What Are the Psychological Benefits of Exercise With Depression?
Improved self-esteem is a key psychological benefit of regular physical activity. When you exercise, your body releases chemicals called endorphins. These endorphins interact with the receptors in your brain that reduce your perception of pain.
Endorphins also trigger a positive feeling in the body, similar to that of morphine. For example, the feeling that follows a run or workout is often described as "euphoric." That feeling, known as a "runner's high," can be accompanied by a positive and energizing outlook on life.
Endorphins act as analgesics, which means they diminish the perception of pain. They also act as sedatives. They are manufactured in your brain, spinal cord, and many other parts of your body and are released in response to brain chemicals called neurotransmitters. The neuron receptors endorphins bind to are the same ones that bind some pain medicines. However, unlike with morphine, the activation of these receptors by the body's endorphins does not lead to addiction or dependence.
Regular exercise has been proven to:
Exercise also has these added health benefits:
Is Exercise a Treatment for Clinical Depression?
Research has shown that exercise is an effective but often underused treatment for mild to moderate depression.
Are there Types of Exercises That Are Better for Depression?
It appears that any form of exercise can help depression. Some examples of moderate exercise include:
- Golf (walking instead of using the cart)
- Housework, especially sweeping, mopping, or vacuuming
- Jogging at a moderate pace
- Low-impact aerobics
- Playing tennis
- Yard work, especially mowing or raking
Because strong social support is important for those with depression, joining a group exercise class may be beneficial. Or you can exercise with a close friend or your partner. In doing so, you will benefit from the physical activity and emotional comfort, knowing that others are supportive of you.
Should I Talk to my Doctor Before Exercising?
For most people, it is OK to start an exercise program without checking with a health care provider. However, if you have not exercised in a while, are over age 50, or have a medical condition such as diabetes or heart disease, contact your health care provider before starting an exercise program.
How Can I Decide What Types of Exercise to Do?
Before you begin an exercise program for depression, here are some questions you should consider:
- What physical activities do I enjoy?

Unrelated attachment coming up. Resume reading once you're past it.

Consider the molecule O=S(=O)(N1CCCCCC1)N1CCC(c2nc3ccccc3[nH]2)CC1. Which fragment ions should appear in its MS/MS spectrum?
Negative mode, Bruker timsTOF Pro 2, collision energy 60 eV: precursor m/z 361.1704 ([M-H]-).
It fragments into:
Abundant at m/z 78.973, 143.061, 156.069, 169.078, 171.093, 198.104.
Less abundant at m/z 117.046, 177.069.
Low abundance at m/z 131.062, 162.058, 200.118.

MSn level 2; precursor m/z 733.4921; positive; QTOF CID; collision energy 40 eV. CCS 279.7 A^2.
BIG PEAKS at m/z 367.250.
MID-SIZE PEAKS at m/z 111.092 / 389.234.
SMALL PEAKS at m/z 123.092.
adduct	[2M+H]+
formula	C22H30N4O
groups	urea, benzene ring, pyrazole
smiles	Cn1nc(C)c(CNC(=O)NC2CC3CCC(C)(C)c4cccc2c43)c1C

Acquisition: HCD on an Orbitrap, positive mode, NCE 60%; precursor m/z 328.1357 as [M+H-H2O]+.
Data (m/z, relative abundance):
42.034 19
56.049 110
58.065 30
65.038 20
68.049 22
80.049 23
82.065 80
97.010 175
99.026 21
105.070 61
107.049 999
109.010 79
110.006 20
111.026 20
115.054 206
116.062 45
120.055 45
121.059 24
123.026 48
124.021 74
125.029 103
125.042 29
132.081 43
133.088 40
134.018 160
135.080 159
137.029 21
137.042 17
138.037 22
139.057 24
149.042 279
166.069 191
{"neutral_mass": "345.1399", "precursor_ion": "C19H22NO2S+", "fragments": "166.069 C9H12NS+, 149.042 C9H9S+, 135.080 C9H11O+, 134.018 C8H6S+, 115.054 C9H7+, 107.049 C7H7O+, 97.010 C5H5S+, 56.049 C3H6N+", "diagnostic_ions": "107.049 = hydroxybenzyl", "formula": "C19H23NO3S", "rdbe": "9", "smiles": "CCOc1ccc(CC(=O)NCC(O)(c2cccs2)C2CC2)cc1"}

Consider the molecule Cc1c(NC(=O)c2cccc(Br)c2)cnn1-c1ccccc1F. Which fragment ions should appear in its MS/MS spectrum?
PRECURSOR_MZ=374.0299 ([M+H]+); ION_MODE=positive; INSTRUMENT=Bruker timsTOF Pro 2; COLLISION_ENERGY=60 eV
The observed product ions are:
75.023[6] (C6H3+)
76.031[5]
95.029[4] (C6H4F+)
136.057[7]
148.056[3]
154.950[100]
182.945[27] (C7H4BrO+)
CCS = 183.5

- Do I prefer group or individual activities?
- What programs best fit my schedule?
- Do I have physical conditions that limit my choice of exercise?
- What goals do I have in mind? (For example: weight loss, strengthening muscles, improving flexibility, or mood enhancement)
How Often Should I Exercise to Ease Depression?
Try to exercise at least 20 to 30 minutes, three times a week. Studies indicate that exercising four or five times a week is even better. Take it easy if you are just beginning. Start exercising for 20 minutes. Then you can build up to 30 minutes.
What Are Some Tips for Getting Started Exercising?
When you first start your exercise program, you should plan a routine that is easy to follow and maintain. When you start feeling comfortable with your routine, then you can start varying your exercise times and activities.
Here are some tips to help you get started:
- Choose an activity you enjoy. Exercising should be fun.
- Put your exercise routine into your schedule. If you need reminding, put it on your calendar.
- Variety is the spice of life. Make sure you vary your exercises so that you don't get bored. Check your local gymnasium or community center for an assortment of exercise programs.
- Don't let exercise programs break the bank. Unless you are going to be using them regularly, avoid buying health club memberships or expensive equipment.
- Stick with it. If you exercise regularly, it will soon become part of your lifestyle and will help reduce your depression.
What Should I Do if Exercise Is Painful?
Never ignore pain. You may cause stress and damage to your joints and muscles if you continue exercising through pain.
If you still feel pain a couple hours after exercising, you have probably overexerted yourself and need to decrease your activity level. If your pain persists or is severe, or if you suspect you have injured yourself, contact your doctor.
If you are unable to regularly participate in exercise or athletics, you can also try other tools to help boost your mood. Studies of meditation and massage therapy have demonstrated that these techniques can stimulate endorphin secretion, increase relaxation, and aid in boosting mood.